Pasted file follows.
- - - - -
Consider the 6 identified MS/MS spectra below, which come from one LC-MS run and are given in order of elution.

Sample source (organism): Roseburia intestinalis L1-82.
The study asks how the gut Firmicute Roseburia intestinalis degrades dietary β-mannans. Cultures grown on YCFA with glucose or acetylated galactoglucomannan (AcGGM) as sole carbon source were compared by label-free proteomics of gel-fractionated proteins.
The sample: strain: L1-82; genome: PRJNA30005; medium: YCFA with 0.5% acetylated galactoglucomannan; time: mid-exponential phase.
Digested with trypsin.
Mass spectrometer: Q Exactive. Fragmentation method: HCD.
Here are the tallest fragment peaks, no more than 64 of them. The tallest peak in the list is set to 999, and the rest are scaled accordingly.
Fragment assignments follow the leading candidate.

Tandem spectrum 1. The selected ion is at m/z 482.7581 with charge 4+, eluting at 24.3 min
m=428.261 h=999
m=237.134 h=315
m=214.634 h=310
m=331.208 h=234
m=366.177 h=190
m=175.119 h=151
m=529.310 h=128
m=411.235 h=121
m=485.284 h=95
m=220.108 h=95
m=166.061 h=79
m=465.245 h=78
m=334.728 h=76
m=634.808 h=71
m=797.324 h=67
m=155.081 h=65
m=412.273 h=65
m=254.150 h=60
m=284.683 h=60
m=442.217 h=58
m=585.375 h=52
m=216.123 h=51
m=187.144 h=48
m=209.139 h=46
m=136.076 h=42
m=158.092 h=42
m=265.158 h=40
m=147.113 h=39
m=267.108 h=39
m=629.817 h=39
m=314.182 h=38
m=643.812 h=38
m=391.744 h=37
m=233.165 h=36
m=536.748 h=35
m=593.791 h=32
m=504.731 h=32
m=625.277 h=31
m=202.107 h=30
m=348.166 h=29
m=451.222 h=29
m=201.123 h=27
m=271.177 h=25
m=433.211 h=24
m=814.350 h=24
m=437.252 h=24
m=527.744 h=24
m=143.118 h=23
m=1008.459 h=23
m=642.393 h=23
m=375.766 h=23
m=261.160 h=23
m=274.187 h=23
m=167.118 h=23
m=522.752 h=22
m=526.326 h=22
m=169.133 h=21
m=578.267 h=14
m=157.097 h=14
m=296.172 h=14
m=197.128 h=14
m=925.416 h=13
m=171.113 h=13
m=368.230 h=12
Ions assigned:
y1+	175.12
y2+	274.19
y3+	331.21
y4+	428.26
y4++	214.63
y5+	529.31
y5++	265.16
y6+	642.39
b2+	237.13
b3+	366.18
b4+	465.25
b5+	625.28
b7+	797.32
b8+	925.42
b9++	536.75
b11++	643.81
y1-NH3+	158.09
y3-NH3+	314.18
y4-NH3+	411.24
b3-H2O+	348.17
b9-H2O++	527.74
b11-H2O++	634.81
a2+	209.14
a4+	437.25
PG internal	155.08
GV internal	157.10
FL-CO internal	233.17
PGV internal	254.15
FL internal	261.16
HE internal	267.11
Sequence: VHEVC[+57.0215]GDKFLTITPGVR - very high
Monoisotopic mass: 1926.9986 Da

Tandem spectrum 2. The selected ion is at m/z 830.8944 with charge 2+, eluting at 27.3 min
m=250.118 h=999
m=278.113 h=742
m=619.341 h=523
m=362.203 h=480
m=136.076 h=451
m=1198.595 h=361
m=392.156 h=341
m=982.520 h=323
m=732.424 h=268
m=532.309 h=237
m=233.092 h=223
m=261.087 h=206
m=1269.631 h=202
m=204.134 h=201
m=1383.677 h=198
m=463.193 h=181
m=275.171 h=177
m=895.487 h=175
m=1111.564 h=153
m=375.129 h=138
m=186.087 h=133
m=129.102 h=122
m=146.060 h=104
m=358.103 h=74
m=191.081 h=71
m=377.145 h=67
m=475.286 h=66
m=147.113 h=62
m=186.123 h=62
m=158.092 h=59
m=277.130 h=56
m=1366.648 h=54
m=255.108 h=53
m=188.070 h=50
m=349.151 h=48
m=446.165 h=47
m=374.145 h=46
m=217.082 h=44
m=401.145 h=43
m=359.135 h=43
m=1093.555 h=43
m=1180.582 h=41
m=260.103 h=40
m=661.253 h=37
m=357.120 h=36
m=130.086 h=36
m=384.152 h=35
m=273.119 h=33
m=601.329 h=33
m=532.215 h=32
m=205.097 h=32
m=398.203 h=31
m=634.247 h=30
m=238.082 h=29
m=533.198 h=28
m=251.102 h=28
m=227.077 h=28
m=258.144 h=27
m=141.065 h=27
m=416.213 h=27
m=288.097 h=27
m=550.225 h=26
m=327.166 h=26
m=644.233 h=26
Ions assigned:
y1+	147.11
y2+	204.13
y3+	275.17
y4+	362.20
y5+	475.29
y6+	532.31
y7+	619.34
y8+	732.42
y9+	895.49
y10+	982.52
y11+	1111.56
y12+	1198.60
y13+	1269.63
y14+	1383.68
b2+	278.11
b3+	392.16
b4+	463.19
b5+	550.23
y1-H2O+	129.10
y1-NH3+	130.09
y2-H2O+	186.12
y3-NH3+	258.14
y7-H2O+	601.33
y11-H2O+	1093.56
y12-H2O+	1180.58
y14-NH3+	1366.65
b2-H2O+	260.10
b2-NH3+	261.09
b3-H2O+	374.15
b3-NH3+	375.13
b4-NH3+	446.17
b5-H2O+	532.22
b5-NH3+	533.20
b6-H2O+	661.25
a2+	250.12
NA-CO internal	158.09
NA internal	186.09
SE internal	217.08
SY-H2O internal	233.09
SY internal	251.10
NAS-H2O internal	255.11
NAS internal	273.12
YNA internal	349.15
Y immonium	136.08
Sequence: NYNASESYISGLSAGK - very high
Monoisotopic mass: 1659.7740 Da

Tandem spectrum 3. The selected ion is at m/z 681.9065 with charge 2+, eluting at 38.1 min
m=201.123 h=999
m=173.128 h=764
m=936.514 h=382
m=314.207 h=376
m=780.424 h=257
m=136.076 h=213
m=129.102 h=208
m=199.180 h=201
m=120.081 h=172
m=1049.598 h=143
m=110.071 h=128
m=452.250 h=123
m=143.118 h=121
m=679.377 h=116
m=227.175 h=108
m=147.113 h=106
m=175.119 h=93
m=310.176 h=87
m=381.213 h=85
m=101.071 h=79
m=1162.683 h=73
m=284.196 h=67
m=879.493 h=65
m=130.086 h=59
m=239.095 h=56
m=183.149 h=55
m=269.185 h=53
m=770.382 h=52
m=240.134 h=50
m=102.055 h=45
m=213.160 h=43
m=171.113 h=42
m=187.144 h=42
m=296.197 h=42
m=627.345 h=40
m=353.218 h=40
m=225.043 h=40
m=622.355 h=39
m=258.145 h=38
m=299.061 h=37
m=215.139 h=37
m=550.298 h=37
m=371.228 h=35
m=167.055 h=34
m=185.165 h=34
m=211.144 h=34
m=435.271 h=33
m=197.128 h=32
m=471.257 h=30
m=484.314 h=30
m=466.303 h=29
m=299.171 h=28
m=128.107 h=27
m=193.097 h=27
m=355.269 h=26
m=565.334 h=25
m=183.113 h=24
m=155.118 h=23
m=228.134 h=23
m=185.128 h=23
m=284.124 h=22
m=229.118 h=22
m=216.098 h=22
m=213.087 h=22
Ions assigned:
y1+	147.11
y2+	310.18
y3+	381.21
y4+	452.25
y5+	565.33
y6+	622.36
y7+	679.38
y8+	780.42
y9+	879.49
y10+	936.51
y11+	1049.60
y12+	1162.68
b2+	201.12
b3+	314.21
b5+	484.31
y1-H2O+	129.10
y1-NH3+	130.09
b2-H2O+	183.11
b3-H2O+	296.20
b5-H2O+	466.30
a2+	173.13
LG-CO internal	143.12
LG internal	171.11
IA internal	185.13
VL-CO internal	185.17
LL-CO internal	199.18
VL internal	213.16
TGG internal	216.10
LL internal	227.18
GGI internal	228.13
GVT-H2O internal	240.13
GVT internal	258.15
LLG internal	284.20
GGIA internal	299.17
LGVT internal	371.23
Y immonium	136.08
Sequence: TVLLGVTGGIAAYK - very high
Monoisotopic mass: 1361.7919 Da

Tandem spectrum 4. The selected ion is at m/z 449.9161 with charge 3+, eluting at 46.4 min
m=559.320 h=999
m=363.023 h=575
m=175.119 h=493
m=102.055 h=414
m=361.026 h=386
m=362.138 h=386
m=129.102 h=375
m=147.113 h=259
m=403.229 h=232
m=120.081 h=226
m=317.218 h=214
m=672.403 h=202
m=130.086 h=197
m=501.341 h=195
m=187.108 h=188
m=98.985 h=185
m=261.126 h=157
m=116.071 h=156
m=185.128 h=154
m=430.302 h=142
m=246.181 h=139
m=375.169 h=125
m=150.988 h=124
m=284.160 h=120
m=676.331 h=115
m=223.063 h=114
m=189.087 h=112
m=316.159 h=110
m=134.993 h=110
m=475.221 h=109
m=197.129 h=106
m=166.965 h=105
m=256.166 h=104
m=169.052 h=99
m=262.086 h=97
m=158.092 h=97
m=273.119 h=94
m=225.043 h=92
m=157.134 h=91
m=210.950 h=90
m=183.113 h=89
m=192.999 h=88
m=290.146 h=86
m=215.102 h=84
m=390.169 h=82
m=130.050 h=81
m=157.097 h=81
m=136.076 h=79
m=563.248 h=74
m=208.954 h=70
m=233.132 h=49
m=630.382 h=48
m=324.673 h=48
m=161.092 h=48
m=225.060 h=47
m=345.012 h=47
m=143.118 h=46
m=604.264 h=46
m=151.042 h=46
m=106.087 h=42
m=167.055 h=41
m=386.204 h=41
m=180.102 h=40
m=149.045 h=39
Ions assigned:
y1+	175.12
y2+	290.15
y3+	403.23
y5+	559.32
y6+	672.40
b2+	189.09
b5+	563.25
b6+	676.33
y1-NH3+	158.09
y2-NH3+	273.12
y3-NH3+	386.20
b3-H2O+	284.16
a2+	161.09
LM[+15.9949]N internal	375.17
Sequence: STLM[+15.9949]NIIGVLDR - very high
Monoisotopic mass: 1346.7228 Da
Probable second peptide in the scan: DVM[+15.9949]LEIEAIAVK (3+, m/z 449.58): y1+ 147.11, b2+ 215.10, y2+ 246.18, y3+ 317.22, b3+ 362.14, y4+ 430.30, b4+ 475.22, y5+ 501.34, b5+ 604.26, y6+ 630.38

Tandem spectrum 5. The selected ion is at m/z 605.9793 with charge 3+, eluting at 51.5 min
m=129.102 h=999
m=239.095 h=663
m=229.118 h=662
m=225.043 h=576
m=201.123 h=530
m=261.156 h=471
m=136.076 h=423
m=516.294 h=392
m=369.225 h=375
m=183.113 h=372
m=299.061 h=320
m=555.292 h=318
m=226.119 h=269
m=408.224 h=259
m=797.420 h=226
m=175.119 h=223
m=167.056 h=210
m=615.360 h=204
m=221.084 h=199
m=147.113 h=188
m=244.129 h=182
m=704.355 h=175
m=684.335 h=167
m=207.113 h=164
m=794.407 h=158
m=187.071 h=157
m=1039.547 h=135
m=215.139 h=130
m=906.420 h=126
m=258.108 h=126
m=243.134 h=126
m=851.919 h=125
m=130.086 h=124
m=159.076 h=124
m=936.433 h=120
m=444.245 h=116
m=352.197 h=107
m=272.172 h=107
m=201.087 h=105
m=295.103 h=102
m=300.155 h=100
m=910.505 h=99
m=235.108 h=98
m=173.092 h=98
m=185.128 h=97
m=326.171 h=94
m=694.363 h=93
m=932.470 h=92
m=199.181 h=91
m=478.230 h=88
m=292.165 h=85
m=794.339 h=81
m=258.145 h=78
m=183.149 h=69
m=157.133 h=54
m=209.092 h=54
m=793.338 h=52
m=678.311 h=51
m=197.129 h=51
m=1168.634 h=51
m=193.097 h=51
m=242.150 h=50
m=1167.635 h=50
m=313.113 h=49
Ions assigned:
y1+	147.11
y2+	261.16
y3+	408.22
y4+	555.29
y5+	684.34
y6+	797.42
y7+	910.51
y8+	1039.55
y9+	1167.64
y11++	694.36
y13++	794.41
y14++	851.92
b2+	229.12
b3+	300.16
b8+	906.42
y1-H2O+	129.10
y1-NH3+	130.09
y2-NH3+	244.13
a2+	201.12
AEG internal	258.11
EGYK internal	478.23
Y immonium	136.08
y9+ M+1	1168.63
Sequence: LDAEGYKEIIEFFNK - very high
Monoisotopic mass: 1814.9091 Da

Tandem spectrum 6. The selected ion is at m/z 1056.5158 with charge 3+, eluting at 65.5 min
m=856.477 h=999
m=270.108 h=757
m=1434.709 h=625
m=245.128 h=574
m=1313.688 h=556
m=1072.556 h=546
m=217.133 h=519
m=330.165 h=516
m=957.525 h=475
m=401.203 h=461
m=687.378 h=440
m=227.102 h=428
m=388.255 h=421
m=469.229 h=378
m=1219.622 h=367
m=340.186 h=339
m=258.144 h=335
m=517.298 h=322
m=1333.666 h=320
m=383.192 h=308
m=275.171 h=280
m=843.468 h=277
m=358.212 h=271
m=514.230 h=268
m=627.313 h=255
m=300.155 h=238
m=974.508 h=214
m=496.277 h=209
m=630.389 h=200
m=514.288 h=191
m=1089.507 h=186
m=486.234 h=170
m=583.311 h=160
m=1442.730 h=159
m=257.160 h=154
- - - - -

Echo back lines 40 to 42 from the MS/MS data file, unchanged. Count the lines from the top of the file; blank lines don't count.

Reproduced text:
m=314.182 h=38
m=643.812 h=38
m=391.744 h=37